San Andreas

Theatrical Release: May 29, 2015
San Andreas


In the aftermath of a massive earthquake in California, a rescue-chopper pilot makes a dangerous journey across the state in order to rescue his estranged daughter.

Dove Review

“San Andreas” does a good job tugging at the audience’s emotions. In the opening sequence, a girl is driving next to a mountain when huge boulders begin to fall, knocking her car off the road and over a cliff, and leaving her car hanging from a tree. L.A. rescue chopper pilot Ray Gaines (Dwayne Johnson) and his team descend down the cliff to rescue her. Gaines ropes down, learns the girl’s name is Natalie, and comforts her while rescuing her from the car dangling high above the ground.

That sequence is fairly tame compared to what comes after. A series of earthquakes of great magnitude rip first through Nevada and then California. The audience roots for the main characters to survive as they navigate through life-threatening situations, including crashing buildings and parking lots, falling debris, a tsunami, and being trapped underwater.

Gaines had recently received divorce papers from his wife Emma (Carla Gugino), who has just invited her boyfriend Daniel to move in with her. The plan to take Gaines’ daughter Blake (Alexandra Daddario) to college and visit with her ends when Gaines gets an emergency call for help. The audience later learns why Gaines and Emma separated: his inability to talk about the death of their other daughter while rafting with her father. Now Blake is in danger when the earthquake strikes, particularly when she is trapped in a car and Daniel abandons her. British brothers Ben and Ollie, who Blake had just met, come to her rescue, with the struggle to survive bonding the three until Blake can find her mother and father, who have reunited to search for her.

Heart-tugging moments encourage the audience to invest their emotions in the story, especially when Blake faces a life-threatening event with only Gaines able to save her and thus prevent the loss of his second daughter. The audience roots for the family to survive. However, despite the amazing special effects surrounding the earthquakes and the tsunami, the film features strong language that prevents us from awarding the movie our Dove “Family-Approved” Seal.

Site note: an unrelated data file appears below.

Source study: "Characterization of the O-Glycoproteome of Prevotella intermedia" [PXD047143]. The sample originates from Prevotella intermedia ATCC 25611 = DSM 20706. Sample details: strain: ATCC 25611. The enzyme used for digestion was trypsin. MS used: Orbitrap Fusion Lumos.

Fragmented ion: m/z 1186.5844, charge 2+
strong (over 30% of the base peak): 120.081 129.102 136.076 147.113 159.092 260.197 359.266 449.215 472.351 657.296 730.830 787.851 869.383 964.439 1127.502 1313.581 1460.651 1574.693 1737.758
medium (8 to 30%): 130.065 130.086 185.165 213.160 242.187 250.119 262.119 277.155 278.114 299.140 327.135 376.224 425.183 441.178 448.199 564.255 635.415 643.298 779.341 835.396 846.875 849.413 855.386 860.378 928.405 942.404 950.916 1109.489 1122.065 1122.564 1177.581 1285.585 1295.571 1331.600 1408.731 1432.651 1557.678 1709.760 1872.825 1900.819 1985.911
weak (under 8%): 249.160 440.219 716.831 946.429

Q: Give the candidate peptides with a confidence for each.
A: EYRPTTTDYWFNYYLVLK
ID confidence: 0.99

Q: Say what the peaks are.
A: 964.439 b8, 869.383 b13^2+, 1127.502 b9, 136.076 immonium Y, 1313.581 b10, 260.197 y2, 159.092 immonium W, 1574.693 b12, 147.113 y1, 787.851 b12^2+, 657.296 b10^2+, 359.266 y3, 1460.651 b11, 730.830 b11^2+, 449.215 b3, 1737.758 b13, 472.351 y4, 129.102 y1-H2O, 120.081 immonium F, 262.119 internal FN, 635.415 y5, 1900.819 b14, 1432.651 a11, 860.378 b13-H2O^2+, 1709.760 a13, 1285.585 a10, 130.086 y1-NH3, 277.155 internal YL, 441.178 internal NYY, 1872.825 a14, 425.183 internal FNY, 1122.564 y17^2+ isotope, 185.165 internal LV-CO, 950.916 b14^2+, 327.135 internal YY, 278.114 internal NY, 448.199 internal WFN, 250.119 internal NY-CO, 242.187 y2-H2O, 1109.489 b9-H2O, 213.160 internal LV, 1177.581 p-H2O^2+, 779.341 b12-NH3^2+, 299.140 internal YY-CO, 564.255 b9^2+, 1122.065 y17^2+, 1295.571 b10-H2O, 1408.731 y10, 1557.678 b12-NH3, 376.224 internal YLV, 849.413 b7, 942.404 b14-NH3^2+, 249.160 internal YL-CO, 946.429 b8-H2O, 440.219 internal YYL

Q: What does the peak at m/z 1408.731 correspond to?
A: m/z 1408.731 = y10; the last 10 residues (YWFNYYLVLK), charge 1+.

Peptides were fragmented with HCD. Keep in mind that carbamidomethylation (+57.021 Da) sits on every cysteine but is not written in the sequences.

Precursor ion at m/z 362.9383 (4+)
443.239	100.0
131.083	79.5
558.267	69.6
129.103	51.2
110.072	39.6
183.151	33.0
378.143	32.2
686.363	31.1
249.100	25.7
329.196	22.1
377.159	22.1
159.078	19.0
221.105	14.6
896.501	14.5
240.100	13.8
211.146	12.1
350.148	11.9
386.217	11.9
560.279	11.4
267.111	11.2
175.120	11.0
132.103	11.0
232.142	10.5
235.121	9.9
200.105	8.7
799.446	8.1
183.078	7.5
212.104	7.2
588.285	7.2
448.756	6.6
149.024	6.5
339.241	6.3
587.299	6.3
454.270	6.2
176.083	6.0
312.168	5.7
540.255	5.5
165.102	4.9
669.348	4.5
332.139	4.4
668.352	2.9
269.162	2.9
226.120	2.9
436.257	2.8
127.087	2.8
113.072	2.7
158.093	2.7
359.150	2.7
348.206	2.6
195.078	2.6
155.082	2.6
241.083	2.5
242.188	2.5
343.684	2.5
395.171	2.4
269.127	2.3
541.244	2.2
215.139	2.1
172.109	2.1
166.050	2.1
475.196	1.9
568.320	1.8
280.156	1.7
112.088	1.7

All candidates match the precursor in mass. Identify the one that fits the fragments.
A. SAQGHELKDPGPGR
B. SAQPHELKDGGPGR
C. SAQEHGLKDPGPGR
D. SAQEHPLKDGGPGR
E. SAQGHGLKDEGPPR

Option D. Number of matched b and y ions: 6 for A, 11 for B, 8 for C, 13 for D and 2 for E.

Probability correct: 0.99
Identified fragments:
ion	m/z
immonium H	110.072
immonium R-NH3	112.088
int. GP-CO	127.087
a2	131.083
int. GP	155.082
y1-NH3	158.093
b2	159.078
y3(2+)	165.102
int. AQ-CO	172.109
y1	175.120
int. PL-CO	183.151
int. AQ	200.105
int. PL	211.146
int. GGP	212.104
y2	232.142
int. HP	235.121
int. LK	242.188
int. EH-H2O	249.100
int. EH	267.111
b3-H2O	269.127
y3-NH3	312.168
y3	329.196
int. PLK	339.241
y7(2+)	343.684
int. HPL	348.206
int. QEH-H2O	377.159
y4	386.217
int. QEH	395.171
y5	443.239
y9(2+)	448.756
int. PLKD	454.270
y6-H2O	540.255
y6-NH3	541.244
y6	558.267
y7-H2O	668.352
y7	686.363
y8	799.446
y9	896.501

Content Description

Sex: Kissing between couple; woman going through a divorce is going to let her boyfriend move in but things change; joke about getting wife to second base.
Language: GD-2; J/JC-3; G/OMG-19; F-1; Bloody H-1; S-11; A-1.
Violence: Lots of violence from earthquakes and tsunami including falling concrete and buildings, debris, collapsing structures and roads; people seen with blood on them but not gratuitous; a few drowned bodies seen floating underwater; man's foot impaled by spike; jagged piece of glass stuck in man's leg is pulled out; people fall with the debris and buildings.
Drugs: Possible drinks at a restaurant.
Nudity: Strong cleavage in a few scenes including in an underwater scene; woman is seen in a bikini.
Other: People loot stores and steal cars during the earthquake; tension between characters; man abandons his girlfriend's daughter when she is trapped in a car; death and grief.


Company: Warner Brothers
Director: Brad Peyton
Genre: Drama
Runtime: 114 min.
Industry Rating: PG-13
Reviewer: Edwin L. Carpenter